“I received a phone call a couple of months ago from a researcher at the BBC on a Saturday afternoon football (soccer) television show. They were running a feature about newly appointed football managers for which they required a photo of a manager I had in my collection from when he first took a job at a local football club.”
“Of course I was more than willing to assist and gave the researcher a fair price for the usage they had in mind. His response was that they had a central deal with a bigger agency (Getty) and that they would not be paying for the photo. Apparently Getty were not at this particular event hence their call to me.”
“My response to that was that I had an agreement with a bigger name Satellite Television company (Sky) and as such I was not going to be paying for my Television License to fund the BBC anymore.”
“Perplexed by what had just happened the researcher and I said our goodbyes and hung up!”
“Moral of the story – we’re all in business – one way or another!”
STROKING YOUR EGO IS NOT A FORM OF PAYMENT
Now, part of the problem is that there are people who are willing to shoot pictures for free. Typically, these people are not professionals, but consider photography a hobby, and getting published, or traveling to some exotic destination is an ego-stroke form of payment.
Ed Ritger, a photographer based in San Francisco, shared a story about a company that set money aside to pay a photographer, but suddenly changed their tune once they realized that there were plenty of people willing to do the job for free.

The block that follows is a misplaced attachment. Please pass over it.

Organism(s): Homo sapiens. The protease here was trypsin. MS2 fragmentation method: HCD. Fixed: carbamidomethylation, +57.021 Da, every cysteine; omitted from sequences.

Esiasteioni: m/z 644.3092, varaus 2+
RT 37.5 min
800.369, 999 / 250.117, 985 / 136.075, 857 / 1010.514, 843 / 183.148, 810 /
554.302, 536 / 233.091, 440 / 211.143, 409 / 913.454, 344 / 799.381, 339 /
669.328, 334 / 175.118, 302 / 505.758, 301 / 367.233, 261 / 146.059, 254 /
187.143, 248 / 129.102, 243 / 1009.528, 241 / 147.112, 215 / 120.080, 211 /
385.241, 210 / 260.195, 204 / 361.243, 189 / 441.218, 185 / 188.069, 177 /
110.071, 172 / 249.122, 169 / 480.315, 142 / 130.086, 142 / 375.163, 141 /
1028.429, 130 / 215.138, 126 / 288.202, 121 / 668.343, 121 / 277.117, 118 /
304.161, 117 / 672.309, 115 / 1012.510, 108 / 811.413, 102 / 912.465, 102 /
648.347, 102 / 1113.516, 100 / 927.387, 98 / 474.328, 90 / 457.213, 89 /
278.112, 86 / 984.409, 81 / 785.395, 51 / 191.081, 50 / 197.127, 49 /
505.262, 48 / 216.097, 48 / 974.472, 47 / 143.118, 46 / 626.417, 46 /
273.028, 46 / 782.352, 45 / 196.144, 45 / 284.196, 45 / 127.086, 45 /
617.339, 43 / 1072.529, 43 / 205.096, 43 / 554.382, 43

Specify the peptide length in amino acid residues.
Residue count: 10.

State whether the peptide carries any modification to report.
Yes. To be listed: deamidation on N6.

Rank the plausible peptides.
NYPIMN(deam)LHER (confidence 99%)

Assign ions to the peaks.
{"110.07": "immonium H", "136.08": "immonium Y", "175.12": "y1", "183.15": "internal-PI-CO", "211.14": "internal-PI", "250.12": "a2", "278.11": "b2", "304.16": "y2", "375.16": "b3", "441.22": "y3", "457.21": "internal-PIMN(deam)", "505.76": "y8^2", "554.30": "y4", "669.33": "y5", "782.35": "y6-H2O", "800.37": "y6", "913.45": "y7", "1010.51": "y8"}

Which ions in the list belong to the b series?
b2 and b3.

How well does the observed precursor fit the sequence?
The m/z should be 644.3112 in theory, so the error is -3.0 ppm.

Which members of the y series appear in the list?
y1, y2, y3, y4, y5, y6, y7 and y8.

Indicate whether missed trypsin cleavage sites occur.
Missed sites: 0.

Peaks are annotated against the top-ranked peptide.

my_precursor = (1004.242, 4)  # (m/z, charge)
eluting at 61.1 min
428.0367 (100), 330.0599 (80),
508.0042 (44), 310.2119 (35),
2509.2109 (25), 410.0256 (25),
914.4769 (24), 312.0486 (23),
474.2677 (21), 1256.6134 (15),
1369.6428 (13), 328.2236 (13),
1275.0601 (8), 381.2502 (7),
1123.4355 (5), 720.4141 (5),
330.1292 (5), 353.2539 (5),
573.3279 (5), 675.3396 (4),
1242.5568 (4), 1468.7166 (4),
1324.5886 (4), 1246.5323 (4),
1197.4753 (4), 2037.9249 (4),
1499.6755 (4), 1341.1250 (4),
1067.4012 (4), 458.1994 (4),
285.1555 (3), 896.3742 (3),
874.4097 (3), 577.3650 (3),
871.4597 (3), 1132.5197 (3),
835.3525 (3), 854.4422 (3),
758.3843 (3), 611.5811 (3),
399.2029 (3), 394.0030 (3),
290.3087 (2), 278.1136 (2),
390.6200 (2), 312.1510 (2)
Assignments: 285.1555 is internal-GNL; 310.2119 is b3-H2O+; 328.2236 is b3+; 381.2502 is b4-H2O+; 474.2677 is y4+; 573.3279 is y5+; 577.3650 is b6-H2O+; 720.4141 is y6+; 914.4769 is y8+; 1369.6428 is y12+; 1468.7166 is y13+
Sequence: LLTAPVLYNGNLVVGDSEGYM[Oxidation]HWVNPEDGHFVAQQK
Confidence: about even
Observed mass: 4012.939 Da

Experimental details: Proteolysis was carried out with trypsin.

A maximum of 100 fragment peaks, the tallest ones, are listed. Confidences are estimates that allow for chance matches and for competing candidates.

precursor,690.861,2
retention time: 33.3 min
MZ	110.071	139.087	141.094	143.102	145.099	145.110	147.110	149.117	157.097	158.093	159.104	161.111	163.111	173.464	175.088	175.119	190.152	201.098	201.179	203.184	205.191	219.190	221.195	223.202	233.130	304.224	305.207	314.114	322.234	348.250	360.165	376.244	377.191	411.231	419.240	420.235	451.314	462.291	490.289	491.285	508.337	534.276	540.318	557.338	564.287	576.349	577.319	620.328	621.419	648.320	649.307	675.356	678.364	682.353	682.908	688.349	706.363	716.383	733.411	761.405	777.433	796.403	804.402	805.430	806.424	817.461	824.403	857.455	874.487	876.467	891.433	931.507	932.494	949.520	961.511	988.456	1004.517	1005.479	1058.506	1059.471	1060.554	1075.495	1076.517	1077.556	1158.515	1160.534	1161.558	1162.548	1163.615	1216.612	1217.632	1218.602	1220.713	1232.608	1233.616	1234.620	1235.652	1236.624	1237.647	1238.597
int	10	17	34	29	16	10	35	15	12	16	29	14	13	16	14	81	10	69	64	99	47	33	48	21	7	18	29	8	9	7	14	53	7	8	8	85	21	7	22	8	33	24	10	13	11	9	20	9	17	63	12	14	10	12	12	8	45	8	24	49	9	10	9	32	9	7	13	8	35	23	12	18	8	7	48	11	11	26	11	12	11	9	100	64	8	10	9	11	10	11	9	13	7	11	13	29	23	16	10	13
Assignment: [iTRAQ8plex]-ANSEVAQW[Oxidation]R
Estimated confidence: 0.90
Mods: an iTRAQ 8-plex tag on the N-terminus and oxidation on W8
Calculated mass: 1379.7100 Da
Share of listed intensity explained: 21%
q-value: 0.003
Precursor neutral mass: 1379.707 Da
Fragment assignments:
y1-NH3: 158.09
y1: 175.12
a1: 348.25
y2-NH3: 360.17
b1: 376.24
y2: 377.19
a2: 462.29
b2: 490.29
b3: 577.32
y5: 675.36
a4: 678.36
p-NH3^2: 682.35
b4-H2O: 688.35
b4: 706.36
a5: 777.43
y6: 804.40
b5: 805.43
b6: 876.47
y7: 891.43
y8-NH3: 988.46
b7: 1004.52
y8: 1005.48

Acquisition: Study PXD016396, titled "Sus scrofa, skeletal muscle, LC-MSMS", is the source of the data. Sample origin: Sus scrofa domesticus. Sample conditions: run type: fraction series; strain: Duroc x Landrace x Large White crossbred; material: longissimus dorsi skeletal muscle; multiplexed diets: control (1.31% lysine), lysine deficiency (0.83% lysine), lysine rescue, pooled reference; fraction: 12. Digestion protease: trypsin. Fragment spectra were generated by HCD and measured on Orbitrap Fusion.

“A (for-profit) company that arranges volunteer programs throughout Central/South America, Africa, Asia, etc is re-doing their website and branding for the business and they wanted to send a photographer to each of their spots around the world to document them and give a real sense of what the volunteering experience would be like. Sounds like a great gig, right? The advertisement went so far as to include compensation information which included all travel expenses plus a fee for the photographer. Great!”
“I applied, included what I expected to be paid, and was selected as one of three out of 150 or so applicants. They called me and invited me to come in for an interview and before we got off the phone, he said that there would be no pay for the photographer. I didn’t say much at the time, but I was pretty suspicious. I figured I would suss it out when I met with them.”
“The assignment they had in mind would be in two parts. Each would be about three weeks in length, basically self supported with nobody on the ground, no fixer, to aid in transit etc…stuff I have done before many times though. That’s six weeks of work they wanted, for free….42 days!”